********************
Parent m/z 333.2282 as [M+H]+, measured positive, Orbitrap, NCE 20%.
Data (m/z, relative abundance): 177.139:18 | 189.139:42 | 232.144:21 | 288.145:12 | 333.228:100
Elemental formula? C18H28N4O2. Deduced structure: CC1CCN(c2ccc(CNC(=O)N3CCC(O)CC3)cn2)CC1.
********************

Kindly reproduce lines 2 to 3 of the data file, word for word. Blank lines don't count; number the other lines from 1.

Data (m/z, relative abundance): 177.139:18 | 189.139:42 | 232.144:21 | 288.145:12 | 333.228:100
Elemental formula? C18H28N4O2. Deduced structure: CC1CCN(c2ccc(CNC(=O)N3CCC(O)CC3)cn2)CC1.